The pandemic accelerated the shift to a more employee-led reskilling process because of remote working patterns. Employee survey data from that period point to an increased desire by employees for greater visibility over development opportunities within their own organisations. 

LinkedIn pushes notification about opportunities to users based on the skills listed in their profiles. The combination of employee-led demand and employer-fed need is facilitated by slicker AI-driven technology, which matches demand and supply. Organisations such as Teva Pharmaceuticals are using talent-marketplace solutions and persona-based workforce analysis to ensure improved workforce utilisation — not just for the benefit of employees but also for line managers, HR and senior leaders in the various business units. Part of a deeper change management approach, Teva’s strategy involves surfacing workforce skills issues ahead of time and confronting internal barriers, such as managers wanting to retain their people locally, to foster a more collaborative approach and ensure talent flows more freely between business units. 

In another case, a leading insurer is actively taking steps to move employees between roles with adjacent skill sets. This flow model is building a stronger bench of scarce and expensive skills in areas such as digital and data analytics to ensure that the organisation can expand its strategic capabilities and productivity while encouraging a mind-set of change-readiness and continuous skills development.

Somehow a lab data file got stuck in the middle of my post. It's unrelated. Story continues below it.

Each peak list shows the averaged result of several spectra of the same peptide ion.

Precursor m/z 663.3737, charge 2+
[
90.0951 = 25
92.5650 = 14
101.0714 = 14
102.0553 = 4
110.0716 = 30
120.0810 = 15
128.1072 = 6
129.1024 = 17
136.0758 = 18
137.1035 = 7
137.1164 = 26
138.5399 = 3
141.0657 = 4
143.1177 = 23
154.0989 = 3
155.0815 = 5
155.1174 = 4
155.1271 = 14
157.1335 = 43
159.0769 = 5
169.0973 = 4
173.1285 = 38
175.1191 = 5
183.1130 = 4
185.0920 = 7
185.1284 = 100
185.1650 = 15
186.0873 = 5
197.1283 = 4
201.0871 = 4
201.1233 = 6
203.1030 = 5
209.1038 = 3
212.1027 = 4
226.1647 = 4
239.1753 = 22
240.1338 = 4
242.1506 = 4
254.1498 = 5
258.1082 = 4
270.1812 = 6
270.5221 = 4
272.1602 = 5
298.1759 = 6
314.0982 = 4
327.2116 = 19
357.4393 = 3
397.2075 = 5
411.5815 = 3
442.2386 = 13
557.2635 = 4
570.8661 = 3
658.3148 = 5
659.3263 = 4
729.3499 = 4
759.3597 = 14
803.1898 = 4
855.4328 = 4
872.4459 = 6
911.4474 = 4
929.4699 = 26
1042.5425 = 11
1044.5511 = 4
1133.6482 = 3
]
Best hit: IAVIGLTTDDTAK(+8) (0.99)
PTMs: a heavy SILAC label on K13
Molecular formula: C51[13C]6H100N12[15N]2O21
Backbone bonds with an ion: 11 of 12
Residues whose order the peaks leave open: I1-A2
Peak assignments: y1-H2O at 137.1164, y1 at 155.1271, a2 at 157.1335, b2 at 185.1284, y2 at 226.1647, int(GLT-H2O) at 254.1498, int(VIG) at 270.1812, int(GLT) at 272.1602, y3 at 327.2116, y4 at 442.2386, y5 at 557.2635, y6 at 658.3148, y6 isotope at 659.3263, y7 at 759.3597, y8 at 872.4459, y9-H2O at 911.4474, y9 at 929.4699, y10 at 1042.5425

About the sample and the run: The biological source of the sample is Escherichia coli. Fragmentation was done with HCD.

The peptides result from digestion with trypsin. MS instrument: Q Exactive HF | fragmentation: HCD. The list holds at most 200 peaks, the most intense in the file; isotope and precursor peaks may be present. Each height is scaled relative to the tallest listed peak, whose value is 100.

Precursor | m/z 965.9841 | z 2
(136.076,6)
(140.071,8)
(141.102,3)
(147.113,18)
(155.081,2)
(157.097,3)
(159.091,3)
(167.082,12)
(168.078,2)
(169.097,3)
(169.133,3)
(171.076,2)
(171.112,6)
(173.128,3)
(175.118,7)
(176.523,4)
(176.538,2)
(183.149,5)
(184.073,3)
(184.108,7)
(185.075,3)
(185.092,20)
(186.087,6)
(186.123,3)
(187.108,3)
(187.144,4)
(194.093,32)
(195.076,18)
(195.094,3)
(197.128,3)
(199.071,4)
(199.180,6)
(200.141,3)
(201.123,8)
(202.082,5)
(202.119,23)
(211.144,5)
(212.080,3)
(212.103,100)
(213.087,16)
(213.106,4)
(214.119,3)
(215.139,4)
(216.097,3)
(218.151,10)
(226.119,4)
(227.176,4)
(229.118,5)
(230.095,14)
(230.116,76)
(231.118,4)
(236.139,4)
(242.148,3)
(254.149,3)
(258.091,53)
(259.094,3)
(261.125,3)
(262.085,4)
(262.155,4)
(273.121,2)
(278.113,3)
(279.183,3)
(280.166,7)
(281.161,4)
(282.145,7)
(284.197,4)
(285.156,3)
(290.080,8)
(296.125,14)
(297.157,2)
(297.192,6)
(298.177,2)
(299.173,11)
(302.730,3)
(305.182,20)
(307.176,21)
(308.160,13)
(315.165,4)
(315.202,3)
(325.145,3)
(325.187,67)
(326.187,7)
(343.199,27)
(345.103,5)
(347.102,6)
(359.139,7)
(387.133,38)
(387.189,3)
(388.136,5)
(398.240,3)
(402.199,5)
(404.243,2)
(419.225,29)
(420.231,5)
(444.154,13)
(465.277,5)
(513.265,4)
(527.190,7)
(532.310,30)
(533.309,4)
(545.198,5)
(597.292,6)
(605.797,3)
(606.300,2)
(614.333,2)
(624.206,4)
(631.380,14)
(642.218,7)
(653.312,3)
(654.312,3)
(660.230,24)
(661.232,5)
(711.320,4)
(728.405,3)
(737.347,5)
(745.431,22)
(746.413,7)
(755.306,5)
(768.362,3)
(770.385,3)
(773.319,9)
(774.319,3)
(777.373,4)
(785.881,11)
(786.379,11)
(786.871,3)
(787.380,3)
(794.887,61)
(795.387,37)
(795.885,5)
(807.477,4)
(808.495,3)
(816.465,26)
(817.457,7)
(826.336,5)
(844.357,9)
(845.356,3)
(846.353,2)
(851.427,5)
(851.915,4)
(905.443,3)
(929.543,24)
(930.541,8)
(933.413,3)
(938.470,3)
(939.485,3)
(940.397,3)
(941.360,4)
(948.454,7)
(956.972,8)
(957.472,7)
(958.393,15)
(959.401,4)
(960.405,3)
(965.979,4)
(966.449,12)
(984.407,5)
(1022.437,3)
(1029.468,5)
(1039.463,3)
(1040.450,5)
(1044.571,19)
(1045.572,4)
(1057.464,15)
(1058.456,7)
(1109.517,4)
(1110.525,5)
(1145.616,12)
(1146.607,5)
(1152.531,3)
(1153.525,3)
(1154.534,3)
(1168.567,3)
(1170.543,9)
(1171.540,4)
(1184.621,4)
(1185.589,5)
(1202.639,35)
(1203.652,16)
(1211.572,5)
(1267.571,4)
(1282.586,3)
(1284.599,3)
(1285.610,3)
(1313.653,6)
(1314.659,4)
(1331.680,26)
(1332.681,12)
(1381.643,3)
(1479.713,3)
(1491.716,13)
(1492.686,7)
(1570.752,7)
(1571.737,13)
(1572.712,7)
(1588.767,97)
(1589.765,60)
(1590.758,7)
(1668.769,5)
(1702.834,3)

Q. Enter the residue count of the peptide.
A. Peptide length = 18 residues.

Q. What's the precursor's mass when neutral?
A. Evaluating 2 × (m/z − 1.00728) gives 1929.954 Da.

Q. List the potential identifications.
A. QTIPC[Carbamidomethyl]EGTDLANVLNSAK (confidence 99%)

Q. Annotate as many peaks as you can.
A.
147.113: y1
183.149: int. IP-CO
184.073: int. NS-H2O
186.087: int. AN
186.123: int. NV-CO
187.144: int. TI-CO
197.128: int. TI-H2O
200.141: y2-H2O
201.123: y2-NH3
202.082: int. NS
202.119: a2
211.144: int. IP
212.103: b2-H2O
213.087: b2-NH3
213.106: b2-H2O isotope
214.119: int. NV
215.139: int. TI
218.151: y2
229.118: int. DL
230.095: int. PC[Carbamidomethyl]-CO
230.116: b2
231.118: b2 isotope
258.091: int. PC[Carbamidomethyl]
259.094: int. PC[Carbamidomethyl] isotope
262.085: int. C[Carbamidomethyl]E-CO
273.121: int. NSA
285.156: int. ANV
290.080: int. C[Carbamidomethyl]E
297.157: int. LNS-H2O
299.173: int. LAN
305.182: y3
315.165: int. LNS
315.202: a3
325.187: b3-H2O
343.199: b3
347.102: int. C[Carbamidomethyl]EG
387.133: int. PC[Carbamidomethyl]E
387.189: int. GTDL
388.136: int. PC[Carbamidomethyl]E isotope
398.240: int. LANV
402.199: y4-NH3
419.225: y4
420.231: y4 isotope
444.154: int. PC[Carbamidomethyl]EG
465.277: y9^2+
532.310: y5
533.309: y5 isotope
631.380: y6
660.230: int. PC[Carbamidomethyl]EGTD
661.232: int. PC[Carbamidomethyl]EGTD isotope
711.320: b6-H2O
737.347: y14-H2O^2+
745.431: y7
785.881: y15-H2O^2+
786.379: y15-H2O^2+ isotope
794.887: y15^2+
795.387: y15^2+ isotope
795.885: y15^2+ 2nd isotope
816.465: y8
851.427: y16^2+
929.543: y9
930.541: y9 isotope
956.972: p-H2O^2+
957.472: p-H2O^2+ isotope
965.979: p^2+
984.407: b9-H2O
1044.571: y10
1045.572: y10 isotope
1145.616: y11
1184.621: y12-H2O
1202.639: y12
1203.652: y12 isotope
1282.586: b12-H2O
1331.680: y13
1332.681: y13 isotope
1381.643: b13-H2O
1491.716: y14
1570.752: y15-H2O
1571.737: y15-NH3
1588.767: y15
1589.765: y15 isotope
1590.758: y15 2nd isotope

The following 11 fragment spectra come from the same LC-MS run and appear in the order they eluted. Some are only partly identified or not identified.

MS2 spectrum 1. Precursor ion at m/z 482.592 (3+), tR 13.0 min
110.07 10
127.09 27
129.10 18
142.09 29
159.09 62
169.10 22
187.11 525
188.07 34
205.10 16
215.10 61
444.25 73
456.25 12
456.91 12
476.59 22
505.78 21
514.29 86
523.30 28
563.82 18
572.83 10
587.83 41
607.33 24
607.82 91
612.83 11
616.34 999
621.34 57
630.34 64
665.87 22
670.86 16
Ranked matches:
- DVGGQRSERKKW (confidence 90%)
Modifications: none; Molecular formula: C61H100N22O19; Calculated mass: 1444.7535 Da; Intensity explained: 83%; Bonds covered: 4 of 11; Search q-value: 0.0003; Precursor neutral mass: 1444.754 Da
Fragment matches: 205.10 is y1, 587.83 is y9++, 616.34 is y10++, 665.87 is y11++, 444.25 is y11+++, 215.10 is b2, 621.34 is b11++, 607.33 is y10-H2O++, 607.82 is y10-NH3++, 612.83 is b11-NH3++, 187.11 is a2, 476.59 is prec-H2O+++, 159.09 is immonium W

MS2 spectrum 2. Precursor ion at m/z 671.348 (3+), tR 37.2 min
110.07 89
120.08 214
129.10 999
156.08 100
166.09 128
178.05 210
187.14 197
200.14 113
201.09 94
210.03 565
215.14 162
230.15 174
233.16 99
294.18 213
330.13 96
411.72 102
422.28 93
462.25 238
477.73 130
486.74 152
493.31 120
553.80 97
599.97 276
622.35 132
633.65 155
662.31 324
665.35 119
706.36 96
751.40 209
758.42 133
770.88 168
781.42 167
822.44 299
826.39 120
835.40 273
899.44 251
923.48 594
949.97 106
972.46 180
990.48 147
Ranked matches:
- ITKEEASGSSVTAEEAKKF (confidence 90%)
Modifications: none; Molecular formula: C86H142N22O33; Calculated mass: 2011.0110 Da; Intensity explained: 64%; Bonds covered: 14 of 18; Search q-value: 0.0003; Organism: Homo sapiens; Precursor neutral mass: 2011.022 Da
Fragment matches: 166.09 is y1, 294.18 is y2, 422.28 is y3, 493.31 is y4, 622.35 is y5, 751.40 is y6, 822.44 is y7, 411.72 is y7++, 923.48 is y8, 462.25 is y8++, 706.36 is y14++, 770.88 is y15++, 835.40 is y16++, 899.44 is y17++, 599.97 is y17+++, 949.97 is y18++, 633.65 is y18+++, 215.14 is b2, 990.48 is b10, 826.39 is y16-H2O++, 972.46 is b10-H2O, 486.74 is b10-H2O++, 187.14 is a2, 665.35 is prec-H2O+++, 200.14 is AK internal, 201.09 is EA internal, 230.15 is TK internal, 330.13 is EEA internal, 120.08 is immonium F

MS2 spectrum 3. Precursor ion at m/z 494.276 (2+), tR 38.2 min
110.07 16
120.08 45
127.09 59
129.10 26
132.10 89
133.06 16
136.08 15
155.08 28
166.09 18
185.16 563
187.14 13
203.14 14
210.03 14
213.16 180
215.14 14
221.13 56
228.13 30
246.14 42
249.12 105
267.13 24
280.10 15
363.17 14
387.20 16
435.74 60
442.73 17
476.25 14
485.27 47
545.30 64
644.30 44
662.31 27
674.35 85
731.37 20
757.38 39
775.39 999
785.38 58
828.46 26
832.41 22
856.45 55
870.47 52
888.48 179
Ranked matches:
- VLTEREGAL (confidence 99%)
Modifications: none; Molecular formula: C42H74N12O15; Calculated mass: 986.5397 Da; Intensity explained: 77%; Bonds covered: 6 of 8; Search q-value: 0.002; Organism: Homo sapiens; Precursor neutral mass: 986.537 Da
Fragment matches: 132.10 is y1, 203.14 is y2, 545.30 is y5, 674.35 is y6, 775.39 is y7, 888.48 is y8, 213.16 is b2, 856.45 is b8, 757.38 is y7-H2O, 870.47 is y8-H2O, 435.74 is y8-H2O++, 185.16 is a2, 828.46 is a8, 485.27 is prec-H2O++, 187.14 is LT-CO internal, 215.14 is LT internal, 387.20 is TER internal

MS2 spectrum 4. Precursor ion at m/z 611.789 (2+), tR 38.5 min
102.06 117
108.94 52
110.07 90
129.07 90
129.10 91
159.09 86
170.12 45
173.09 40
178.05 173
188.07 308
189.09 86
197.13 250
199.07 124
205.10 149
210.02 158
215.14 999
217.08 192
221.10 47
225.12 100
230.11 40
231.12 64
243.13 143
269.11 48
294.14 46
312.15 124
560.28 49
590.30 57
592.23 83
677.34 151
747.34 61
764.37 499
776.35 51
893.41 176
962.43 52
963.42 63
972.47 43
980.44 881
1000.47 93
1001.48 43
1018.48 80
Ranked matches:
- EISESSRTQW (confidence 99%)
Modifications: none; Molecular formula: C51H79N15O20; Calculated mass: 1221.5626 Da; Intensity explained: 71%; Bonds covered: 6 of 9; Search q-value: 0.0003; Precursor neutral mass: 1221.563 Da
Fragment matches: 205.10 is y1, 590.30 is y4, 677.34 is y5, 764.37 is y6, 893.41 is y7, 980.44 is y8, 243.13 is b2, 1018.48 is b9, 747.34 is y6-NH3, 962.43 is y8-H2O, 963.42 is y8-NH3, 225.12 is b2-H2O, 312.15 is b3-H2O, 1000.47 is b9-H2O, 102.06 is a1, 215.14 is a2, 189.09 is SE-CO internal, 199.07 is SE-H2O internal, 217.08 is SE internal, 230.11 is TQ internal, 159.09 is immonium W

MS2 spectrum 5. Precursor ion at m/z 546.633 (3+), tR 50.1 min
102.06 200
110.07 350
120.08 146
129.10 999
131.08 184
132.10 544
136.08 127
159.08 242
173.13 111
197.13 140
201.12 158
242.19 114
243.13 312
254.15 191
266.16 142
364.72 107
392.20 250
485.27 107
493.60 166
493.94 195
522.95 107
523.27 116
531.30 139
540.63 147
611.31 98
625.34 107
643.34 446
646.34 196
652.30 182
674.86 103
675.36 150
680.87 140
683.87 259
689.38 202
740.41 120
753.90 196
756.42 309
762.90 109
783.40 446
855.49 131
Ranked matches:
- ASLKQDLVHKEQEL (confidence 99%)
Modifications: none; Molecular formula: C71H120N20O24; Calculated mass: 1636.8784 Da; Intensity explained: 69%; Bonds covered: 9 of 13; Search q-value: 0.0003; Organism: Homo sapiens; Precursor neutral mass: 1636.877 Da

All these examples point to how organisations are harnessing technology to create a triple win:

  • Strengthening productivity by matching capabilities to required tasks through agile skills deployment
  • Boosting employee confidence and engagement through greater support for individual skills development
  • Helping HR unlock potential even while reducing attrition in a tight labour market

Transforming how your company utilises skills requires vision and a solid business case. Being able to show how the cost of reskilling and redeploying employees compares to the cost of hiring and making others redundant elevates skills-thinking to the board level. Having the data to back up your opinion is critical. From helping organisations implement these solutions, we know this is the quickest route to solving your company’s productivity conundrum. 

If organisational agility and skills development continue to be drivers of growth and engagement, we need fresh thinking about how to operate. Get in touch with us if you’d like to explore how this could work inside your organisation.

About the author(s)
Nick Starritt
Marcus Downing